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Boosting Mental Health Access for Patients with Psoriatic Disease

E-coaching program is tailored for those with the disease

Virtual coaching

By M. Elaine Husni, MD, MPH, Leonard Calabrese, DO, and Anthony Fernandez, MD, PhD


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The association of psoriatic disease with depression and anxiety has long been established, but providing mental health support for patients with psoriatic disease remains a significant challenge. Despite treatment advances, up to 20.7% of psoriatic disease patients report poor mental health compared to 7.1% of the general population. Increasing evidence suggests that along with medication and talk therapy, optimizing sleep, physical activity, stress and nutrition may improve mental well- being.

While numerous online health programs have emerged to help patients strengthen these behaviors, very little exists for those with psoriatic disease. Now a new Cleveland Clinic trial is studying a 12-week, web-based e-coaching program called Immune Strength, which is tailored for those with psoriatic disease. Immune Strength uses self-directed patient empowerment to enhance mental wellness.

One hundred participants with psoriatic diseases are randomly assigned to the 12-week Immune Strength program (intervention group) or to a waiting list (control group). Control group subjects receive access to Immune Strength 12 for weeks. Program participants have 24/7 access with weekly contact to a certified health coach. Support teams include mental health counselors, dietitians, sleep psychologists and exercise physiologists.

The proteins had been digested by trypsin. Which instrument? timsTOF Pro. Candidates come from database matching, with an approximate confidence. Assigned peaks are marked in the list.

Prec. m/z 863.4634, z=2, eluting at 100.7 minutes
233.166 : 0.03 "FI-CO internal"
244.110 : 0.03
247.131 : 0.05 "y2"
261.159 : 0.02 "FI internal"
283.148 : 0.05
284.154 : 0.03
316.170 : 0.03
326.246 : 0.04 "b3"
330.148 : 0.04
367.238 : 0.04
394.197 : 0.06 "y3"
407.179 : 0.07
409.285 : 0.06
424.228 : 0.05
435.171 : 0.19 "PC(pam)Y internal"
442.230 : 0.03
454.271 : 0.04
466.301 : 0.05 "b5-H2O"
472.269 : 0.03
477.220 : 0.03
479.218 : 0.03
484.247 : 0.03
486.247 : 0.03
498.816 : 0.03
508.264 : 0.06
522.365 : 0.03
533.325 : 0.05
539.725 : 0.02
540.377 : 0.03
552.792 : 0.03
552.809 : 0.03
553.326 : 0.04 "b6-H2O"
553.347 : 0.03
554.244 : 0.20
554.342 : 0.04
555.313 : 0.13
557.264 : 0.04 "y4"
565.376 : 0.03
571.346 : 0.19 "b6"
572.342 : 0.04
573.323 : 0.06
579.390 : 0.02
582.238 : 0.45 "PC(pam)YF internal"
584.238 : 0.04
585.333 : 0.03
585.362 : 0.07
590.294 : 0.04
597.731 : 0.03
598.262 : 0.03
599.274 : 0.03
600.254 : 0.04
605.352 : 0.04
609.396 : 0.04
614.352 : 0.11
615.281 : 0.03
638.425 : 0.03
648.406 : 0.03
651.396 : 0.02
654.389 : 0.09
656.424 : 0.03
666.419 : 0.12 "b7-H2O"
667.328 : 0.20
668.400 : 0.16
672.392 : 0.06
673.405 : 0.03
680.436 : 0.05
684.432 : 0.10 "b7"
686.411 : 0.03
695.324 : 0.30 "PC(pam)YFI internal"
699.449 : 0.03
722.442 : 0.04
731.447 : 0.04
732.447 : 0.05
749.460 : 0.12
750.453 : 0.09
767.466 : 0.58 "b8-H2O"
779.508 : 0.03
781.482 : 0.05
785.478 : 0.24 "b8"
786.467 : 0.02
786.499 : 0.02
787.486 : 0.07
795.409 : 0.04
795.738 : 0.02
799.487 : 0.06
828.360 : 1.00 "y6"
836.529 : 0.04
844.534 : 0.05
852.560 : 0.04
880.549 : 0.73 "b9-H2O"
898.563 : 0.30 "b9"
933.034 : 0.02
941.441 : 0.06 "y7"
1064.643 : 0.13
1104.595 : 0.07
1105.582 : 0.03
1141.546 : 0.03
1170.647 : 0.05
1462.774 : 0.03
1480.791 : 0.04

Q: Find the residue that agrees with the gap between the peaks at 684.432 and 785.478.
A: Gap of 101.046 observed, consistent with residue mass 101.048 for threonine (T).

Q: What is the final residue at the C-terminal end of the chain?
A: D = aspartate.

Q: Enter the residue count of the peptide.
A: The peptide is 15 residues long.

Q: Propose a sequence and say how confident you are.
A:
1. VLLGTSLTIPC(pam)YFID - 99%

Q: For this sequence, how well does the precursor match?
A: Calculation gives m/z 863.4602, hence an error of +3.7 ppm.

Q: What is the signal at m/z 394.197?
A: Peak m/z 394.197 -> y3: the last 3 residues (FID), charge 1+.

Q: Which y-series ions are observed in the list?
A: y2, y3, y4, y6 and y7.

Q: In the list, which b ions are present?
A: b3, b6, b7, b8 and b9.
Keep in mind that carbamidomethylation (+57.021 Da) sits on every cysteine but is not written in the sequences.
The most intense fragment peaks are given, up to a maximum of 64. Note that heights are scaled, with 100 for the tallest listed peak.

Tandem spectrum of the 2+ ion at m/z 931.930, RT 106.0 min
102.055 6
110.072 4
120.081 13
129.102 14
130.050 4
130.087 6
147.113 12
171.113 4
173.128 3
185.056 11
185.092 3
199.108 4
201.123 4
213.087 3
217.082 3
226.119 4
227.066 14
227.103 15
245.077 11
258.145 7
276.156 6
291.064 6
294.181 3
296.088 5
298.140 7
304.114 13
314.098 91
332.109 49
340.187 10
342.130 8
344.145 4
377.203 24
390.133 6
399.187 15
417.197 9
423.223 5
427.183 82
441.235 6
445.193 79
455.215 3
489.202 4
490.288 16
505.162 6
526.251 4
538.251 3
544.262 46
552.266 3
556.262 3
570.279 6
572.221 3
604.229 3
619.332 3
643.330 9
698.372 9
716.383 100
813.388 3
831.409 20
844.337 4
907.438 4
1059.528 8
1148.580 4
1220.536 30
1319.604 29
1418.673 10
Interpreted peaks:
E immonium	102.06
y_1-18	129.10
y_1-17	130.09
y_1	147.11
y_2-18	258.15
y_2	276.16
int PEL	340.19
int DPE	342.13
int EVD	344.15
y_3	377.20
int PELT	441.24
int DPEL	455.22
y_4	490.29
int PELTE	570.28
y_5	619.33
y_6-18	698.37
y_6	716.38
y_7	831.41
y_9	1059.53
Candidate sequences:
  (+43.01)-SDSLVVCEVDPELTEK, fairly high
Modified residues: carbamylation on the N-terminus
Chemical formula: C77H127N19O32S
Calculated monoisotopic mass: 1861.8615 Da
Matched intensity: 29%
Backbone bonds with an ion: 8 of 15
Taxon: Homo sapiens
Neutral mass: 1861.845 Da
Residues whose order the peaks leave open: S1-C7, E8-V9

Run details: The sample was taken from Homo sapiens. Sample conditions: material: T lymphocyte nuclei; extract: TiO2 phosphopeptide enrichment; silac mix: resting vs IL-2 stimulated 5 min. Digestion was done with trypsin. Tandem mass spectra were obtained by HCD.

Stress, sleep, nutrition and exercise

The program’s patient content focuses on four areas:

Stress management. Patients receive education on mindfulness and meditation practices to reduce stress; activation practices to reduce and manage pain and fatigue; positivity; guided imagery.

Sleep. Patients receive directed education on insomnia, tracking sleep quality, managing sleep hygiene and the link between sleep and health.

Nutrition. Patients receive education on topics such as diet and inflammation, eating habits, stress and food, and mindful eating.

Exercise. Patients receive guidance on exercises tailored to their fitness level, focusing on strength, range of motion and chair yoga, plus education on the disease-related benefits of exercise.

Changes in mental health burden will be measured using well-validated measures of mental health as the primary outcome at baseline and at the end of the study. Secondary outcomes will include validated self-efficacy and patient-reported outcomes. The goals of the study are to determine the improvement of behavioral health, feasibility and practicality of an e-coaching program in patients with psoriatic diseases.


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